Do you really need to soak dried beans overnight?

If you've ever tried to make your favorite Mexican side dish or pot of chili at home using canned beans, you may have noticed a big difference in texture and flavor compared to what you get made by the pros. That's because the dried beans a lot of restaurants use to make their foods from scratch (via The New York Times) are a much more economical and flavorful option than canned. But if you don't remember to soak your dried beans overnight, does that mean you can't make them for dinner? Not necessarily.

It turns out that whether or not you need to soak your beans really depends on what kind you're using, and how old they are (via Serious Eats). Smaller beans that have thin skins (like black-eyed peas, lentils, and black beans) don't really need to be soaked, though they might take a little longer to cook than if you had. Heartier beans (like pintos, chickpeas, and cannellini beans) can usually benefit from an overnight soak. They're bigger and tend to have thicker skins, and without soaking, you might end up with undercooked centers.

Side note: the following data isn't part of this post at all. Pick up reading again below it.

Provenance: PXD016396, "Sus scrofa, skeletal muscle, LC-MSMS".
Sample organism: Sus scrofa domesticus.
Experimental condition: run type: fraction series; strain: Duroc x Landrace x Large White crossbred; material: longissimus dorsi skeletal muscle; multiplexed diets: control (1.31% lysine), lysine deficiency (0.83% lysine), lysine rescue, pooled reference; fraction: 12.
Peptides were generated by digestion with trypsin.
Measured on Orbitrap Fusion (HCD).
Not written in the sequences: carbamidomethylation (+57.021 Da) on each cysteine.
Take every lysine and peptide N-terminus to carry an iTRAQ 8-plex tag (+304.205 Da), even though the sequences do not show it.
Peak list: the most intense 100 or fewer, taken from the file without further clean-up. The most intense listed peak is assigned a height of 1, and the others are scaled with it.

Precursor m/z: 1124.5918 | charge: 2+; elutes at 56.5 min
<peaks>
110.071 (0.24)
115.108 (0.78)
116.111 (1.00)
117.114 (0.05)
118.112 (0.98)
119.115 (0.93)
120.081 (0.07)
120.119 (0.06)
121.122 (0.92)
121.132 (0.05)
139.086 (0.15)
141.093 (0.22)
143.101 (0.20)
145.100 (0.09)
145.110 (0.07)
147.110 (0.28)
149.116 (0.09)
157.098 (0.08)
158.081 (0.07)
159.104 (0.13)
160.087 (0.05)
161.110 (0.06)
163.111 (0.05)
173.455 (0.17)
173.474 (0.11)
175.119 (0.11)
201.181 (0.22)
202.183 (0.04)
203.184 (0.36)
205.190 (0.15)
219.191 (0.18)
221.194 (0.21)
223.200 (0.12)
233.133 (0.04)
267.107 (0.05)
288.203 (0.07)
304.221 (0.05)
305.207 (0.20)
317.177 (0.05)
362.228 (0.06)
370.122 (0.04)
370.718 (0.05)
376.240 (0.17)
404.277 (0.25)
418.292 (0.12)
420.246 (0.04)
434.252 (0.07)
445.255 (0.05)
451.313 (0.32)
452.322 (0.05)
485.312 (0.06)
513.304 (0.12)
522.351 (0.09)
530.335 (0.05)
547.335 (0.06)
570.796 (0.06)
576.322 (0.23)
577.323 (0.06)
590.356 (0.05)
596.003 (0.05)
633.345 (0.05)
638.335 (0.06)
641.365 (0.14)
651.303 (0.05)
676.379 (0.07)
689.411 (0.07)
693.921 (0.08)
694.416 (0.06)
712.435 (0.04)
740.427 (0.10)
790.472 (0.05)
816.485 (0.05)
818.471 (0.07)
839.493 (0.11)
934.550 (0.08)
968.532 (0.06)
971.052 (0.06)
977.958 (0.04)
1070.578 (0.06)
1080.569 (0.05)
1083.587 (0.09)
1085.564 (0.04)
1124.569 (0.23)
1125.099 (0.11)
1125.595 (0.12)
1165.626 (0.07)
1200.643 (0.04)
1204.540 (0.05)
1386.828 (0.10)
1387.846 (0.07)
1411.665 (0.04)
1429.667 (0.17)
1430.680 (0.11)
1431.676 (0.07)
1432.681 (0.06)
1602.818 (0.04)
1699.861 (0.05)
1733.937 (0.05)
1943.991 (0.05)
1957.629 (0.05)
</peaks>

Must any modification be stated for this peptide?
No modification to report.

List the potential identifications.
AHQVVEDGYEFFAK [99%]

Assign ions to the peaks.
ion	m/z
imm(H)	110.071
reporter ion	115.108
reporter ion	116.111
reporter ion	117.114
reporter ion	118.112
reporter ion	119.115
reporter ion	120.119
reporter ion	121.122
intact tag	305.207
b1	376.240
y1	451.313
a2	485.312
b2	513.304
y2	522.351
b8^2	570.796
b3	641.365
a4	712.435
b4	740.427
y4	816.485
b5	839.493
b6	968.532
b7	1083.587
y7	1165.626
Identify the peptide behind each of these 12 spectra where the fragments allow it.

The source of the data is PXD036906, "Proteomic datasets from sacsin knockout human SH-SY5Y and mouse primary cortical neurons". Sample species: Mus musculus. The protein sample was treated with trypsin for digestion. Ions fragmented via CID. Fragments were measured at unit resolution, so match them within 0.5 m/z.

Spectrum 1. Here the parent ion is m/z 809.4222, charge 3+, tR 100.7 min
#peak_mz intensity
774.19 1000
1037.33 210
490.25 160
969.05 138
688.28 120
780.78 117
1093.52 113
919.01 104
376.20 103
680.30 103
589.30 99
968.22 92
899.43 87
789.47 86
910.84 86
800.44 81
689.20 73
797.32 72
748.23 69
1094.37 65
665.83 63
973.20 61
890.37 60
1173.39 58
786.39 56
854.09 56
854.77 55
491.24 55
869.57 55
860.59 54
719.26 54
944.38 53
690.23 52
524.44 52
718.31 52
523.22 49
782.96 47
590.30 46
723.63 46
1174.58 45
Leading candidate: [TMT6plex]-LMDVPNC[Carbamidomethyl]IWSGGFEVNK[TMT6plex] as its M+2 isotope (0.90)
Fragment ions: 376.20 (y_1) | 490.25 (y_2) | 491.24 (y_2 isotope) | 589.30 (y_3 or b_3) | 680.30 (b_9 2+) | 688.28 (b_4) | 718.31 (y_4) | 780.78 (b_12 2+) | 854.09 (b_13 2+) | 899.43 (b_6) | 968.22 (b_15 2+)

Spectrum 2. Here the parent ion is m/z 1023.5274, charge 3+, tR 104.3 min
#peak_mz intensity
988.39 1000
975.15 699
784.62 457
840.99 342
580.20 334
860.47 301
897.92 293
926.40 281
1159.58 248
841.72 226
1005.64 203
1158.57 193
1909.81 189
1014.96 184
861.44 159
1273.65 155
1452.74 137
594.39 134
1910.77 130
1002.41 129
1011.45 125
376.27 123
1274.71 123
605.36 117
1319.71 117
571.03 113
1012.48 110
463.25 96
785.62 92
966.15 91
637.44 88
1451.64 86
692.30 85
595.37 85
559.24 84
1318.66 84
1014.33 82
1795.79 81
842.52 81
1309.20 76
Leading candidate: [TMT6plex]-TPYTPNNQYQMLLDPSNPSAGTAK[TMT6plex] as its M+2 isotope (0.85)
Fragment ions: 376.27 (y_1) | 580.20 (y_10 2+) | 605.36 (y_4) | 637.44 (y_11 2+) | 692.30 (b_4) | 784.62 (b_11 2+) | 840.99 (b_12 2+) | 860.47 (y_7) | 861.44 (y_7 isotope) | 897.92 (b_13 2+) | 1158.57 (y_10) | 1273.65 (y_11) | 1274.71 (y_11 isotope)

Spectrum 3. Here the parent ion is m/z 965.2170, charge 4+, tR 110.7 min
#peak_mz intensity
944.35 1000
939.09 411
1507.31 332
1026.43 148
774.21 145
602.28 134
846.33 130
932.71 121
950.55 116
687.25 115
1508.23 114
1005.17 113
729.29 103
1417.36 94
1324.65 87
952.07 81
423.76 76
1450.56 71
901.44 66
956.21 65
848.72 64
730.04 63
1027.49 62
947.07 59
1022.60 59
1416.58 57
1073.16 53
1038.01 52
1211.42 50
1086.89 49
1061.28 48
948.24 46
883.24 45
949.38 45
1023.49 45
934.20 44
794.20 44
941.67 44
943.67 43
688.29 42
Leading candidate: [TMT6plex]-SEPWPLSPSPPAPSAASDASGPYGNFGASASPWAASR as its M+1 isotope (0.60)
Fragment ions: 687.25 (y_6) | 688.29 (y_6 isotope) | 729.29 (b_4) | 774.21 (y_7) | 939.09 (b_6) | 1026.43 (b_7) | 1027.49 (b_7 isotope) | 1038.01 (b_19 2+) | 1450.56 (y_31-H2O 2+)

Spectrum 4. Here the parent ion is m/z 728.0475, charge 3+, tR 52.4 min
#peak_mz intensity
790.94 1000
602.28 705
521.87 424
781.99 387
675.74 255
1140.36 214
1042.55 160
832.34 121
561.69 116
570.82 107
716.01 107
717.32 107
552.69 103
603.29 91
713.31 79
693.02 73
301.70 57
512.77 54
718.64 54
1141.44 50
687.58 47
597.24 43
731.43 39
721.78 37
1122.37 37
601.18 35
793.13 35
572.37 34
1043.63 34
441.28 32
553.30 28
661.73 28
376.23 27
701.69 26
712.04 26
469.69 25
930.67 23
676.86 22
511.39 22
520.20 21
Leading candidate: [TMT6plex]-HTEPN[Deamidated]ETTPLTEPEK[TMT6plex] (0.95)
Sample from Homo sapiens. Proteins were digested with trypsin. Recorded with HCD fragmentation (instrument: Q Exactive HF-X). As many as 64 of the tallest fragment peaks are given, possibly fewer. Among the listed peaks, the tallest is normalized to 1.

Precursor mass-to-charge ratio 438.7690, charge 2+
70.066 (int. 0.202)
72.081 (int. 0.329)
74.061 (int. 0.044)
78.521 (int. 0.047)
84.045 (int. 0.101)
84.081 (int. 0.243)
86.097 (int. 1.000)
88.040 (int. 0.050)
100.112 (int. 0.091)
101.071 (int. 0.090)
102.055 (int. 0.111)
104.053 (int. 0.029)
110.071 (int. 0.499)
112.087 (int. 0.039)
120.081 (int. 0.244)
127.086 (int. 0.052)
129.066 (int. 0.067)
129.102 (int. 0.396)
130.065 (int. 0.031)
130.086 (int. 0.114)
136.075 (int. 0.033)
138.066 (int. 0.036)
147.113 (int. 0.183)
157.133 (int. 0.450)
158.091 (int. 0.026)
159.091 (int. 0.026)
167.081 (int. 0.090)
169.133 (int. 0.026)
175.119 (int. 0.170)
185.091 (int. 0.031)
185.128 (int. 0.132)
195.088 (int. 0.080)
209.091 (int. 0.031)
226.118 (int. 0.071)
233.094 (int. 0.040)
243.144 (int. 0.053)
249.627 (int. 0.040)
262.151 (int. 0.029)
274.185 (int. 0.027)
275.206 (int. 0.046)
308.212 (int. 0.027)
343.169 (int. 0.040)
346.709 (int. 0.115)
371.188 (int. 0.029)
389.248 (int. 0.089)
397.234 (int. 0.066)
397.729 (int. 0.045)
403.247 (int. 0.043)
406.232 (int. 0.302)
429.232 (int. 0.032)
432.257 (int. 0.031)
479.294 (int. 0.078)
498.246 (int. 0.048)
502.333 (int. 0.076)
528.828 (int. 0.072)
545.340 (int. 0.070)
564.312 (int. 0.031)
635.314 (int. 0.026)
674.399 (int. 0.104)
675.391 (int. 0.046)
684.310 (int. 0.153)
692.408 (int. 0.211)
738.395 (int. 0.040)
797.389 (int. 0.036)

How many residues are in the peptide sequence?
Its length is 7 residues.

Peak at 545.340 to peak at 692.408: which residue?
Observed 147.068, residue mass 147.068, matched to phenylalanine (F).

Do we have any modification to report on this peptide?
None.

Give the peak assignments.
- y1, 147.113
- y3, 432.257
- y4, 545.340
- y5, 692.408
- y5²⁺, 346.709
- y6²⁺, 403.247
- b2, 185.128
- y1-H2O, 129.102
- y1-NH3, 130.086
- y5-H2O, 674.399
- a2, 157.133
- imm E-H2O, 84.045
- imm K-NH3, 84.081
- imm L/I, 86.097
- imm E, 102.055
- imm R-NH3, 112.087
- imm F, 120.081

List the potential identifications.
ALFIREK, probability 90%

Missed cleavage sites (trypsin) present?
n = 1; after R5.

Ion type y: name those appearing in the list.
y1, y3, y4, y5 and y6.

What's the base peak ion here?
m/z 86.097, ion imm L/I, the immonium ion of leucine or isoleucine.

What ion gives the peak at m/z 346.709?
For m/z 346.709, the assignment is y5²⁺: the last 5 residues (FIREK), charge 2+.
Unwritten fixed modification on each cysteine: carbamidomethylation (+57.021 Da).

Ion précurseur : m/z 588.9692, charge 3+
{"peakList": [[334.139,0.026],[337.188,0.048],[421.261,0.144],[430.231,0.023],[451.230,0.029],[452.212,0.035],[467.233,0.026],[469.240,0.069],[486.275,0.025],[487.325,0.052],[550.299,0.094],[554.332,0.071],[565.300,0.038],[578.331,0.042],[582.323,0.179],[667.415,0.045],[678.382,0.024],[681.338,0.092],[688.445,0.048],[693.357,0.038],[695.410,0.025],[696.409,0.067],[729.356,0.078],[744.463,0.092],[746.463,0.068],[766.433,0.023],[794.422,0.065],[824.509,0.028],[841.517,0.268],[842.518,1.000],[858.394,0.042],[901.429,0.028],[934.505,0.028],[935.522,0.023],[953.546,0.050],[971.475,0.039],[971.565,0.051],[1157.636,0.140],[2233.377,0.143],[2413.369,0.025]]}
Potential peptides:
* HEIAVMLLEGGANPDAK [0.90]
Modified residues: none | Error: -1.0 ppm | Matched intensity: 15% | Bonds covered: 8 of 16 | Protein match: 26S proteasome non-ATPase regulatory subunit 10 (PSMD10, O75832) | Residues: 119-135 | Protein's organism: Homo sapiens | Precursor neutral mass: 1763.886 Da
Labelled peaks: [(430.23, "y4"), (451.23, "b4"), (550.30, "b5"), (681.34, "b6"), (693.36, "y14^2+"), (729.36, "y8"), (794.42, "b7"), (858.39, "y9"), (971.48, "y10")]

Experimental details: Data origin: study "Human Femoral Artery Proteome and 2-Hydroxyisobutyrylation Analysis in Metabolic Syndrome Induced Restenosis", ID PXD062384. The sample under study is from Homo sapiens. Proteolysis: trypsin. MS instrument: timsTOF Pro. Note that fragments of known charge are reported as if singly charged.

Another reason you might want to soak your beans is if you don't know how old they are, or if you're suspicious of their quality. Though dried beans are shelf stable, they continue to dry out as they sit in your pantry, meaning that really old dried beans might take longer to cook than newly purchased dried beans. Soaking your beans if you think they might be old (or just aren't sure) helps deliver more even cooking results. 

If you want to soak your beans but don't have time to do it overnight, you have two options. One, you can roll the dice and just cook the beans without soaking, knowing that they might take a lot longer to cook than you'd normally expect — probably not the best option when you're hungry. Two, you can try a quick-soak. 

To quick-soak your dried beans, add them to a pot with water, bring them to a boil for 2 minutes, then take the pan off the heat and cover it, letting the beans soak for about 1 hour, before proceeding with cooking as usual (via Lifehacker). You get the benefit of a soak without having to wait 24 hours. It's a win-win.